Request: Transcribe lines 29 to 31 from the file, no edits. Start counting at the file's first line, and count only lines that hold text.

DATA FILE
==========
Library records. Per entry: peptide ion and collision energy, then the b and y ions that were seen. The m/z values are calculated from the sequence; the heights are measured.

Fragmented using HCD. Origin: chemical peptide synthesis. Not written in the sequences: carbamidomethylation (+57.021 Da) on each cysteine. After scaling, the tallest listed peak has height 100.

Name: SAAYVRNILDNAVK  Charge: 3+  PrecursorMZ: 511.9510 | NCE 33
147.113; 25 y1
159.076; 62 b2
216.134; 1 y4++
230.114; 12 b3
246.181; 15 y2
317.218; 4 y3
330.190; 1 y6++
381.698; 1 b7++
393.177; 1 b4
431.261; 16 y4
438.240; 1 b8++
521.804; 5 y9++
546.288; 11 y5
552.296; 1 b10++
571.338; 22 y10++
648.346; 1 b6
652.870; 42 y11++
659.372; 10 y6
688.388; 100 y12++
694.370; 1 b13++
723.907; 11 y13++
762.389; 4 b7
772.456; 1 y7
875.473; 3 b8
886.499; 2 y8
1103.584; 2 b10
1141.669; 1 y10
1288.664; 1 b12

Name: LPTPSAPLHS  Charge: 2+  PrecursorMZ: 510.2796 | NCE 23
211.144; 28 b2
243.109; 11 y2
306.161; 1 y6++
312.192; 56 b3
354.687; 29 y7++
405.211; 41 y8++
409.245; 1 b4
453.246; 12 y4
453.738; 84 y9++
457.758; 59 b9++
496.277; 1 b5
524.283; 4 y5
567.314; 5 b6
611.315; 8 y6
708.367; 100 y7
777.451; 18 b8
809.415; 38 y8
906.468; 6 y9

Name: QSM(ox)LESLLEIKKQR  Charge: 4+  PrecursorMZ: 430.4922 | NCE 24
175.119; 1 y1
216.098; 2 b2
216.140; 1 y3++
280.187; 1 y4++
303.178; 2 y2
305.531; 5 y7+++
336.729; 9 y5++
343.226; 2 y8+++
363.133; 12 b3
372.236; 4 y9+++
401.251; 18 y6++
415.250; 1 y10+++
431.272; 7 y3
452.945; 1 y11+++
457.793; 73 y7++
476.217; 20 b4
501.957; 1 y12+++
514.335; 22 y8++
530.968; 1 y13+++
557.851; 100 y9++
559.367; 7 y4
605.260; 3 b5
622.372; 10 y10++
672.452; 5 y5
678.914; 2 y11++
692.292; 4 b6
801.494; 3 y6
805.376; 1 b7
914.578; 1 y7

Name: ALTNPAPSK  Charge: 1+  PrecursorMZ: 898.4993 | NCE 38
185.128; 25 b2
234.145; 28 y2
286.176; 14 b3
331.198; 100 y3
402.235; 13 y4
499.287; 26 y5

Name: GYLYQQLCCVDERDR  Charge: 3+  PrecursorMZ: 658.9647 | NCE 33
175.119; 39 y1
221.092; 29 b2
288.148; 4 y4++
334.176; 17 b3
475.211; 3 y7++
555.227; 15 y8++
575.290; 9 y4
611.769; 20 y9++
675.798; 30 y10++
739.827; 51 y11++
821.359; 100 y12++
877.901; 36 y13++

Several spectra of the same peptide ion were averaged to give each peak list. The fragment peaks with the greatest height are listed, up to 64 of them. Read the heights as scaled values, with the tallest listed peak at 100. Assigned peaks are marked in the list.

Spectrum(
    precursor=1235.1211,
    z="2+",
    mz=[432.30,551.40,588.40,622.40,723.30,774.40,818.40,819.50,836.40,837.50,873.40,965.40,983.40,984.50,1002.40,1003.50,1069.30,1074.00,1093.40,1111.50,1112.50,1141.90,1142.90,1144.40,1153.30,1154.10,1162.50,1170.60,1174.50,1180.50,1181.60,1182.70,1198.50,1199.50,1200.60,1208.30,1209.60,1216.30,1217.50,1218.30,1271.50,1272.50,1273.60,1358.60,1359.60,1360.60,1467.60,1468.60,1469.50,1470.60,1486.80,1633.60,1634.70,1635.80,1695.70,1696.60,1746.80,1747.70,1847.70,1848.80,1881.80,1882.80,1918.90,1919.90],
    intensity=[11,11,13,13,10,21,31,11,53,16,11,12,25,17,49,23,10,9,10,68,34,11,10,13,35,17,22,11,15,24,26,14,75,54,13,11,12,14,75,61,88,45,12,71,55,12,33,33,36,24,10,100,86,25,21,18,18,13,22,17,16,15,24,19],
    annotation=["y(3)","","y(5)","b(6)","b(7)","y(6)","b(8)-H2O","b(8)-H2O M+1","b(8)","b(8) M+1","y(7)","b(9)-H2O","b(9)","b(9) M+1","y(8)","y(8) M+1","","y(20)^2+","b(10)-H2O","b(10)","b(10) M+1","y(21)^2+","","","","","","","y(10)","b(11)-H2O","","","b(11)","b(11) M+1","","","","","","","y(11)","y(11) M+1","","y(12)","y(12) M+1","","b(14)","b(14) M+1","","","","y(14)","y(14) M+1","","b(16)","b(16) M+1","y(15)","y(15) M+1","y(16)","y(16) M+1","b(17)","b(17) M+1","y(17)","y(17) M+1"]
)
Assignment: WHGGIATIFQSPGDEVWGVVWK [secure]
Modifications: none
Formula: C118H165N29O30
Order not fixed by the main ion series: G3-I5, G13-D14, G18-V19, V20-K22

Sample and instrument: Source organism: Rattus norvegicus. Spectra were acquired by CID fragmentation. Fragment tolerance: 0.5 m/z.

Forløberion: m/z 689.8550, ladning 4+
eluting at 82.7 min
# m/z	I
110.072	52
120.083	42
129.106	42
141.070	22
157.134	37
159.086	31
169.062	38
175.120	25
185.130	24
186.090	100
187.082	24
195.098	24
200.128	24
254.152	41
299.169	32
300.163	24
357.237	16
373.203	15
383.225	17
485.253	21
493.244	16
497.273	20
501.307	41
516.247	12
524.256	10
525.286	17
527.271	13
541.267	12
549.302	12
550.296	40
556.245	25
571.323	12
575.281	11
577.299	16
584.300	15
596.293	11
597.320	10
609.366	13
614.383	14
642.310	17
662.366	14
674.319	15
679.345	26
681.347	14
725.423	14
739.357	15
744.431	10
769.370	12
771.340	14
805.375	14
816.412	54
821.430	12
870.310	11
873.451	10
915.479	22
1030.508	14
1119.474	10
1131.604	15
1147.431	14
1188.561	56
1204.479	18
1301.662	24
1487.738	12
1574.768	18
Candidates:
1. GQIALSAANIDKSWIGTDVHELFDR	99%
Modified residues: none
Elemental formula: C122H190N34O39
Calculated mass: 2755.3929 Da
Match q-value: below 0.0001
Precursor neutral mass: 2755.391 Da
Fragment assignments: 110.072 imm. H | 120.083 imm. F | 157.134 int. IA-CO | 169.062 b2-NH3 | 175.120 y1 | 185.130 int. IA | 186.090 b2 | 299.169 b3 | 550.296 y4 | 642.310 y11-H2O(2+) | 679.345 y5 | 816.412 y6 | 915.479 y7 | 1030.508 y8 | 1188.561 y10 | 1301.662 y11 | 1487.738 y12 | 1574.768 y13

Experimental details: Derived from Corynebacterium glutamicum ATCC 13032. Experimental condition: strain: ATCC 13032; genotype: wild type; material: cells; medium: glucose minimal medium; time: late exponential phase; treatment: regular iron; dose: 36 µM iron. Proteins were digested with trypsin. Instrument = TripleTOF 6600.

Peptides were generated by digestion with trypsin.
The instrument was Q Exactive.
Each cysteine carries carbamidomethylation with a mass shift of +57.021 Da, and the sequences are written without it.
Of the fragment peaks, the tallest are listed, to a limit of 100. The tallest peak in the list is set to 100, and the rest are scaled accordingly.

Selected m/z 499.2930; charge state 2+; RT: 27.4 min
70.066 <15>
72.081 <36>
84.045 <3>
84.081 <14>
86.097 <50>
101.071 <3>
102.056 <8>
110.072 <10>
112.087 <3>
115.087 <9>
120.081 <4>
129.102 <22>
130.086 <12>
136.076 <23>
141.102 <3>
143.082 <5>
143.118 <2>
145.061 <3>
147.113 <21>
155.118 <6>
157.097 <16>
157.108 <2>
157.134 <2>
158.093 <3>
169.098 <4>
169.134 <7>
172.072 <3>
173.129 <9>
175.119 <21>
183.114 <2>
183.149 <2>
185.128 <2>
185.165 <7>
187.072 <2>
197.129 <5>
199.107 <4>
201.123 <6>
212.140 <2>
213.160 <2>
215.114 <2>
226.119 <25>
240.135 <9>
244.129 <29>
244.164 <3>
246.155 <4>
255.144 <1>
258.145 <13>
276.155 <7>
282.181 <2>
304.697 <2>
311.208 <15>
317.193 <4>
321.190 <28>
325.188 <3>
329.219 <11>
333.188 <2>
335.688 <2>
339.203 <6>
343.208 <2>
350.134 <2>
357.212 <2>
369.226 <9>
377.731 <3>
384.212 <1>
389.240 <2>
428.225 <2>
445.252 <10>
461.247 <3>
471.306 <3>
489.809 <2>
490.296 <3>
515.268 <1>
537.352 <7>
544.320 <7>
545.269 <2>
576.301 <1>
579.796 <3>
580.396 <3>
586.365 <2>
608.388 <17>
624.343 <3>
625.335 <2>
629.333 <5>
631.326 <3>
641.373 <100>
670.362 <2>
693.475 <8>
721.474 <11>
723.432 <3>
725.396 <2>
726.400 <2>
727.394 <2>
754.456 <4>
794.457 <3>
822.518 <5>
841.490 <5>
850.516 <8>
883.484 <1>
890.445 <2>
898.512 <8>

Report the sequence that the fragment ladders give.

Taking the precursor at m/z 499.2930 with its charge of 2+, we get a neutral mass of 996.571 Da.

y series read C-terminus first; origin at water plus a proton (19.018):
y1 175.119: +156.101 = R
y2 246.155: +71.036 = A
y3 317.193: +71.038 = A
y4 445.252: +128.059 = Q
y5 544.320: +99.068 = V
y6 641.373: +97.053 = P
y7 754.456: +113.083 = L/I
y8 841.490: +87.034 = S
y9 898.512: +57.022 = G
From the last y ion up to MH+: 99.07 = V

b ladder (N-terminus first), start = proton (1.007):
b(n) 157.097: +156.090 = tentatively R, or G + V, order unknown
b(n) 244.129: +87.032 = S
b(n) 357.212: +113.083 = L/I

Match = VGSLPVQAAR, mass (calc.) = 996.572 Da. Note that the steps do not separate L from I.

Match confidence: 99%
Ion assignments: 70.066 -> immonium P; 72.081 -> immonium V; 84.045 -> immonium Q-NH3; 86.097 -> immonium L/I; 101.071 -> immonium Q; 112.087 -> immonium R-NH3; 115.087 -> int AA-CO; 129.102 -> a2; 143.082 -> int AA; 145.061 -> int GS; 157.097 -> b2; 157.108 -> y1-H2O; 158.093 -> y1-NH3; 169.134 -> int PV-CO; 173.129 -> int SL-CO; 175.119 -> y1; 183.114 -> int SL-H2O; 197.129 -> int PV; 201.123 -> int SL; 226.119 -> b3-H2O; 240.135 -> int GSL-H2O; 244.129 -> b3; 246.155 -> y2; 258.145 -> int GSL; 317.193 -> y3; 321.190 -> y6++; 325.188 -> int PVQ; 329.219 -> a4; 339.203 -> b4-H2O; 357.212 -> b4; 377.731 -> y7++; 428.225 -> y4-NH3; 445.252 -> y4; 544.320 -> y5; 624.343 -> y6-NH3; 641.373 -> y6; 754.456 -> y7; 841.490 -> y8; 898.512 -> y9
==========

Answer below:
1103.584; 2 b10
1141.669; 1 y10
1288.664; 1 b12